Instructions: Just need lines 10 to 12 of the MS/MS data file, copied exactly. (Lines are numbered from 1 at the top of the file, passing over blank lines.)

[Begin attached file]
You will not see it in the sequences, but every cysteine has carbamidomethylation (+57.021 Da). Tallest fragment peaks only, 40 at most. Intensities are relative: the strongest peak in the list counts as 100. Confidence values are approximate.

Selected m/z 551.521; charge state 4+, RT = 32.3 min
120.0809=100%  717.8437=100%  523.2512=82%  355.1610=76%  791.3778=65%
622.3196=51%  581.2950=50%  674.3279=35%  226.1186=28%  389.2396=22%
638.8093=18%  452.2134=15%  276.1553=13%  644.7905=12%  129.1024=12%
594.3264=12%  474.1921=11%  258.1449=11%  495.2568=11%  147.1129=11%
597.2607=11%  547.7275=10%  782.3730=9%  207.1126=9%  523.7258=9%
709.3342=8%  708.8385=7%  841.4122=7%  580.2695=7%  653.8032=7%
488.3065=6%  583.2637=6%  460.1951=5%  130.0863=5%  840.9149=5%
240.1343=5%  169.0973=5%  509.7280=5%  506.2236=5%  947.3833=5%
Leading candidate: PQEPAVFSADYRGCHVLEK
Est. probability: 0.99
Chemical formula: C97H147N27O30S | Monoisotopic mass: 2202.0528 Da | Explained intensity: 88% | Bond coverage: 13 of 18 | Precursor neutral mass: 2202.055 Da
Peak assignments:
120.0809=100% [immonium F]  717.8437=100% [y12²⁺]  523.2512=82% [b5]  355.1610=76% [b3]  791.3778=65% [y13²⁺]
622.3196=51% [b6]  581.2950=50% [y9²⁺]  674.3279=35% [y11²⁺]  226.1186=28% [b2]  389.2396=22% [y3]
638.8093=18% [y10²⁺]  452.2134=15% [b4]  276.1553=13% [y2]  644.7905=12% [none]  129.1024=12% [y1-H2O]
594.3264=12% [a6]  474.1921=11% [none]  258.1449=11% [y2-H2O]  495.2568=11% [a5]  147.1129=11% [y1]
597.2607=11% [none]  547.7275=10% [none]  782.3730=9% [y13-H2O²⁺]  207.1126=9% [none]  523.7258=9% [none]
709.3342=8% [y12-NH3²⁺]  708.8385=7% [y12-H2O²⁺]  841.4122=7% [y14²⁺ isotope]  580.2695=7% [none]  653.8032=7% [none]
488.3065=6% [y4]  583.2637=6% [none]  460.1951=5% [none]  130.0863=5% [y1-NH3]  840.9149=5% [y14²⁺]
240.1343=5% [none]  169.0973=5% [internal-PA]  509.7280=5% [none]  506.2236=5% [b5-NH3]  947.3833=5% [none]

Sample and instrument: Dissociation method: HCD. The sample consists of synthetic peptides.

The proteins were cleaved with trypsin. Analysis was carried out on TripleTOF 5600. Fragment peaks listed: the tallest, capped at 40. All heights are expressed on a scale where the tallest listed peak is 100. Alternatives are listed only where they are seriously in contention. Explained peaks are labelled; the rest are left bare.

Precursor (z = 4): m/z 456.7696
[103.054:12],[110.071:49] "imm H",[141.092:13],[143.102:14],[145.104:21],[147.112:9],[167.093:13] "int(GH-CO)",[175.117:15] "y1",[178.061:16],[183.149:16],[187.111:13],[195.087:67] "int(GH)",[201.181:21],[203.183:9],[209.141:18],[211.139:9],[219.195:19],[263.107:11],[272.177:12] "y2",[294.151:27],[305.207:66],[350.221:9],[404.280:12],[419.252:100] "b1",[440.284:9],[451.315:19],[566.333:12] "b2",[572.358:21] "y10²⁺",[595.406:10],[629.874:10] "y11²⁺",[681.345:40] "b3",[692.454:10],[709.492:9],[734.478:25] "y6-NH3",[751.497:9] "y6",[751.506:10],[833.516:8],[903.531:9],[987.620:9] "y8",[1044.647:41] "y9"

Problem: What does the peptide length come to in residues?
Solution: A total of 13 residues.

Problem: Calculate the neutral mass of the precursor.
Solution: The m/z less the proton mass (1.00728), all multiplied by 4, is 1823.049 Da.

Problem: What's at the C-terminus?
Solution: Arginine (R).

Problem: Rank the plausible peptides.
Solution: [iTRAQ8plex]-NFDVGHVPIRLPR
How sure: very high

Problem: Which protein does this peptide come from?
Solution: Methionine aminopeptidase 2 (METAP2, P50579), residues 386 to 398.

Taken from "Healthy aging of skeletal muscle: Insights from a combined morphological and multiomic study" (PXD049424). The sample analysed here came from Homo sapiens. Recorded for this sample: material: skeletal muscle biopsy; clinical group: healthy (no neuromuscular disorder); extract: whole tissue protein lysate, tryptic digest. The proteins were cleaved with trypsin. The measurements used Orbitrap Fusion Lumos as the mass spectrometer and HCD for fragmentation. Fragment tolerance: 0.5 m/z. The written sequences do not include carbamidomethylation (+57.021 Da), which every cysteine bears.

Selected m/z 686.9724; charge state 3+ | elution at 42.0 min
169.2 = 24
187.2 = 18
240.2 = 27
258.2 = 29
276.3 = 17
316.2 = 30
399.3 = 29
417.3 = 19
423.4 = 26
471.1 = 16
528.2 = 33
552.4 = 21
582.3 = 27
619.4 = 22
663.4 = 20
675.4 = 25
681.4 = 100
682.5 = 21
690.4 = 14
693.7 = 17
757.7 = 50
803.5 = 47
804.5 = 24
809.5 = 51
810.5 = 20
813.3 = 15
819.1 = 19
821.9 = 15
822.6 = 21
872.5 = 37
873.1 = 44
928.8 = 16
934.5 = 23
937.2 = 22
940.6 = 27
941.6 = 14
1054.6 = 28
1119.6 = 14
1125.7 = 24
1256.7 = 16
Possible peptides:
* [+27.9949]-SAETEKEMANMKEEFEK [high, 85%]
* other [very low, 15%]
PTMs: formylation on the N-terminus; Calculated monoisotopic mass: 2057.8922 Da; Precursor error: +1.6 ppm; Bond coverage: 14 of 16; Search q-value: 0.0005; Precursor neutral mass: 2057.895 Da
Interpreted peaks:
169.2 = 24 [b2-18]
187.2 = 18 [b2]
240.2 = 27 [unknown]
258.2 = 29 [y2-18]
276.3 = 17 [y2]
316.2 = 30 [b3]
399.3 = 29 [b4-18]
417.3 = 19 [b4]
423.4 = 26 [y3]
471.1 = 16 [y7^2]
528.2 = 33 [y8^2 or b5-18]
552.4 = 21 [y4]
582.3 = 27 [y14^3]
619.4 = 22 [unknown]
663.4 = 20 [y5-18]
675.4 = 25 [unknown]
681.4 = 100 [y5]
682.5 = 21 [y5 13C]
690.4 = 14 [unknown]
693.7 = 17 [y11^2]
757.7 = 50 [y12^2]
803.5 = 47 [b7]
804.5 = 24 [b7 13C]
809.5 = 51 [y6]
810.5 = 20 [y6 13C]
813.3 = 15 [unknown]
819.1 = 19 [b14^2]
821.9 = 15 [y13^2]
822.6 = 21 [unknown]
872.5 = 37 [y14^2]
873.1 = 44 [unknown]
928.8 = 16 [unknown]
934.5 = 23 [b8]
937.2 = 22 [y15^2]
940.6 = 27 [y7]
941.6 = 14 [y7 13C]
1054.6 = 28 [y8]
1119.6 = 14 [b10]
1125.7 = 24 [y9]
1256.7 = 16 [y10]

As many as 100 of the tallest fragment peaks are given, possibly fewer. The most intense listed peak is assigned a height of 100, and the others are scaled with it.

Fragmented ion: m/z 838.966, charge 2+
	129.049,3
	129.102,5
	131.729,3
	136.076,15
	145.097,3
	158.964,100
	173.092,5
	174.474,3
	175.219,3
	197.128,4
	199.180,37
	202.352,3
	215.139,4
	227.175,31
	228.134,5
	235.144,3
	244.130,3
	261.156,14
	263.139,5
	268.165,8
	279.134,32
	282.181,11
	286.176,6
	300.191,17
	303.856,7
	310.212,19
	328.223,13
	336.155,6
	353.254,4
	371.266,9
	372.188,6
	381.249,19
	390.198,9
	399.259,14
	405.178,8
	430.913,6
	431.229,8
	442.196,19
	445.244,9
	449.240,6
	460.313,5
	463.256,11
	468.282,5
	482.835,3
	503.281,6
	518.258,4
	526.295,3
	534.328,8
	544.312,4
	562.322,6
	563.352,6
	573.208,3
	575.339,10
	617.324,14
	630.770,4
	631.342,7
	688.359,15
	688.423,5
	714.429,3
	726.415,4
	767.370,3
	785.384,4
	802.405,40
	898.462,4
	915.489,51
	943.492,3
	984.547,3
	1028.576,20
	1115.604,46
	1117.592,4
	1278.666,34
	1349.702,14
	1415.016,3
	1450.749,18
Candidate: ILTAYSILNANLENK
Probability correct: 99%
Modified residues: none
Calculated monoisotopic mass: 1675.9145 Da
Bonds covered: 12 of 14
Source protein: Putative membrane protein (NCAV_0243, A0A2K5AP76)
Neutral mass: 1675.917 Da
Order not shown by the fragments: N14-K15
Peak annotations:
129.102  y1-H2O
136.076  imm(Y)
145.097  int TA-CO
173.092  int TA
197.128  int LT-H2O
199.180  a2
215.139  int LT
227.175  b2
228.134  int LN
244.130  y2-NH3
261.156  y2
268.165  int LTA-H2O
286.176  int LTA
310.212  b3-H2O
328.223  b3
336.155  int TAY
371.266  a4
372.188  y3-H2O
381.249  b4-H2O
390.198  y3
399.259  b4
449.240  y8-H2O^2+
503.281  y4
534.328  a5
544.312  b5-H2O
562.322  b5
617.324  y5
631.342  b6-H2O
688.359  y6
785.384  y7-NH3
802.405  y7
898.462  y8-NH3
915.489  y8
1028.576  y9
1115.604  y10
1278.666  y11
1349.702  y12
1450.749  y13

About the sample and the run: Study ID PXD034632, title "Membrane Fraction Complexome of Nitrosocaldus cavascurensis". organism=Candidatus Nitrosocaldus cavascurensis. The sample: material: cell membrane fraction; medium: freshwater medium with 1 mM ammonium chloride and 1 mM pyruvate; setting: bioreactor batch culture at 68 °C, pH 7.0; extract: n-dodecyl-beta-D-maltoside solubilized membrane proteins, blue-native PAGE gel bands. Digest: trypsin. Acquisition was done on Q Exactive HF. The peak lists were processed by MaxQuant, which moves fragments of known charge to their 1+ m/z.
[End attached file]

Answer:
240.1343=5%  169.0973=5%  509.7280=5%  506.2236=5%  947.3833=5%
Leading candidate: PQEPAVFSADYRGCHVLEK
Est. probability: 0.99